There are several versions of the CLHLS, namely the 1998, 2000, 2002, 2005, 2008 and 2011 versions (10,11). Accordingly, each of these datasets could be used to perform a study such as the current one. We chose to use the CLHLS 2005 dataset because the 2008 and 2011 datasets were significantly smaller than the 2005 dataset. The reduced size of later versions of the database may be because the CLHLS has longitudinally tracked the very elderly, and over time, a large number of samples are lost due to natural causes. Because the size of the dataset would significantly impact the validity of the data in our study, we chose to use the 2005 CLHLS dataset. Although there have been a few publications based on this dataset (11,12), the focus of our study differed from those of the published studies; moreover, our study provided the first demonstration that a discrepancy between actual and preferred living arrangements is a modulating factor for life satisfaction under different living conditions in the elderly Chinese.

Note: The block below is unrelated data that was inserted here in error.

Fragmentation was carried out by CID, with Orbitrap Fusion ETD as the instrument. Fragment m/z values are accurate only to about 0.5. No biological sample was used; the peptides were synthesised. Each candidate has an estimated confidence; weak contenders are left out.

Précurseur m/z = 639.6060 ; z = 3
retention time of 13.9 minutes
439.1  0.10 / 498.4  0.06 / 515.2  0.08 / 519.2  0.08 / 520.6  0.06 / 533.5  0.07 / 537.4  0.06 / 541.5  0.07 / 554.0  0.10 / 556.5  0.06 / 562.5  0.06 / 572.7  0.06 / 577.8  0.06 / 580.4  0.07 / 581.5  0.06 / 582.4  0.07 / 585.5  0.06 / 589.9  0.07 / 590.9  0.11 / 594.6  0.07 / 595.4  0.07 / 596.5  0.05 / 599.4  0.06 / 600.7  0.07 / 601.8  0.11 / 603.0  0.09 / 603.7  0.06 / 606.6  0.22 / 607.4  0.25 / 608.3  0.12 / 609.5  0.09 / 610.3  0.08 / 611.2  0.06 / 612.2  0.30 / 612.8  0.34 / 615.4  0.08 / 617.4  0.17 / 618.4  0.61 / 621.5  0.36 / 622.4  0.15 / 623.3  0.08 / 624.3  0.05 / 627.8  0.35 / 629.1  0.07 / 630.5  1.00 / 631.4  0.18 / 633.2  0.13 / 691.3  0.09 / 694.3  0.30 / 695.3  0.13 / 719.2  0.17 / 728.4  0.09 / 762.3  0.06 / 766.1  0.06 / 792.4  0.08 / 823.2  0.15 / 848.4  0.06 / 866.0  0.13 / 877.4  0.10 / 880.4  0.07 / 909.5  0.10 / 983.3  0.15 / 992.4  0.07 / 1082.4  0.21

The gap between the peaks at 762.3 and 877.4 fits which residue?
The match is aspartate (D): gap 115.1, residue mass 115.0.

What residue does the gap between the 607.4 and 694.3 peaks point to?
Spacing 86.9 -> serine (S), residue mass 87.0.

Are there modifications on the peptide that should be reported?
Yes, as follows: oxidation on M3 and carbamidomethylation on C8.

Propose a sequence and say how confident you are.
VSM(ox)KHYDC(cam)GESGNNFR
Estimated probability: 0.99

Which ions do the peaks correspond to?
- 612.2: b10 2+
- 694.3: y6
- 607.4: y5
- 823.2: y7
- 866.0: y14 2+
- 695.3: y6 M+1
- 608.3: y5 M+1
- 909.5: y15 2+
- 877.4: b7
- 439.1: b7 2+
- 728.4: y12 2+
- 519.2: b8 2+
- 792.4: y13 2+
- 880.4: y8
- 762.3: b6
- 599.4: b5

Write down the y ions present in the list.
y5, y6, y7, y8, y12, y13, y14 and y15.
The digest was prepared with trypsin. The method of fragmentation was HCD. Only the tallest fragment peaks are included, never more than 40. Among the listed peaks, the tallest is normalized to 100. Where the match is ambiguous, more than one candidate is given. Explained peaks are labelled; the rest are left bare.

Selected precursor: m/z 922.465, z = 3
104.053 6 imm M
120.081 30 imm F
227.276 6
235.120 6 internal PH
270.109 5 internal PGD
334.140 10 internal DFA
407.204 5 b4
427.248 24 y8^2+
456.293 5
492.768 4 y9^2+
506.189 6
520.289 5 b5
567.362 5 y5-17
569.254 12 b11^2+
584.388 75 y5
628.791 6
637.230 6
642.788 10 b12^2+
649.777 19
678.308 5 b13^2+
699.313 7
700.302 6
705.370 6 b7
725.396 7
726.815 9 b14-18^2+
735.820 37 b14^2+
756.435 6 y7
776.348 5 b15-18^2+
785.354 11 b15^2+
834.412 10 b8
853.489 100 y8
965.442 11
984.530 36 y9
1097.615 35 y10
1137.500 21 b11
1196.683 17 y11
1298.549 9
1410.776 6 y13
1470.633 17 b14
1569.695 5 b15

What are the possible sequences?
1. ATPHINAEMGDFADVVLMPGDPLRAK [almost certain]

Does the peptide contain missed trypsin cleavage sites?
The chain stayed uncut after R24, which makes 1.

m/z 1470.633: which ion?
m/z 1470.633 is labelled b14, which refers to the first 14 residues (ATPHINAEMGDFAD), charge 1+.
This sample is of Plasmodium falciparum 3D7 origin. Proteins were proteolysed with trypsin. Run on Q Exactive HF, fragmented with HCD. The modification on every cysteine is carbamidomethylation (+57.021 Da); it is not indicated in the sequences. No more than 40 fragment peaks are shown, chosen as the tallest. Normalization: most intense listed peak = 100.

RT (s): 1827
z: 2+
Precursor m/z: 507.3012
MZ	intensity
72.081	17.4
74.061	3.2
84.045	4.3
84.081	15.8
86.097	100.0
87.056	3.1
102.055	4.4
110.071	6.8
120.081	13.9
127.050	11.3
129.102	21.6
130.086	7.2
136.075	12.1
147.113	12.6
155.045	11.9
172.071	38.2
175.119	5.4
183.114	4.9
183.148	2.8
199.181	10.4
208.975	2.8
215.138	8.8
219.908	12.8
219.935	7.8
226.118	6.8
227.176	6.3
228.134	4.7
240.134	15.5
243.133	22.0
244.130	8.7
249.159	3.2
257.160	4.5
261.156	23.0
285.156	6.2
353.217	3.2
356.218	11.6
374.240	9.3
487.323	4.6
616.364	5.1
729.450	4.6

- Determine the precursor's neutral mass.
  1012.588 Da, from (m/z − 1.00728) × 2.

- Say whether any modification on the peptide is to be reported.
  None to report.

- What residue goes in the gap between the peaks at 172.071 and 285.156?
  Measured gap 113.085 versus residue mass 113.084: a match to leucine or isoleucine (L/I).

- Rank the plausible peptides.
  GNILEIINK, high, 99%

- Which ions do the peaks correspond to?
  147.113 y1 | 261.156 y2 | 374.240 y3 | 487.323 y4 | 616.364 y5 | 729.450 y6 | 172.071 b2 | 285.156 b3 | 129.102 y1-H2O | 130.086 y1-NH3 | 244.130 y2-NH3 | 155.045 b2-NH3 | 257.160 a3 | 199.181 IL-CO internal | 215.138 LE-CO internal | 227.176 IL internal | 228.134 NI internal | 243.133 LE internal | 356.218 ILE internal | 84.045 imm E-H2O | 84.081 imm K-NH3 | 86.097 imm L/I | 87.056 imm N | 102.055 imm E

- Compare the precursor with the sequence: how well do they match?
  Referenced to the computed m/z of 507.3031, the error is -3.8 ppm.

In this study, we found that 2,305 (17.2%) of the elderly adults experienced a discrepancy between their actual and preferred living arrangements, which is lower than the one-third ratio published by Logan and Bian (7). The two study samples had very different age distributions, which may explain this difference. The median age of the respondents in the study of Logan and Bian was 67, which is much lower than the average age of 85.37 in our study. Some individuals who cannot maintain concordance between their actual and preferred living arrangements may try to correct this discrepancy by changing either the reality of their arrangement or their preference. When faced with practical constraints, some may be able to change their values to accommodate situations that limit their options. This means that the ideal can be changed by the reality. If elderly adults cannot maintain concordance between their preferred and actual living arrangements, some may accept their actual living arrangement as the ideal in order to re-establish concordance. The older the individual, the longer they have to adjust, which may be why the much older population in our study had a lower rate of discrepancy between actual and preferred living arrangements than the population studied by Logan and Bian (7).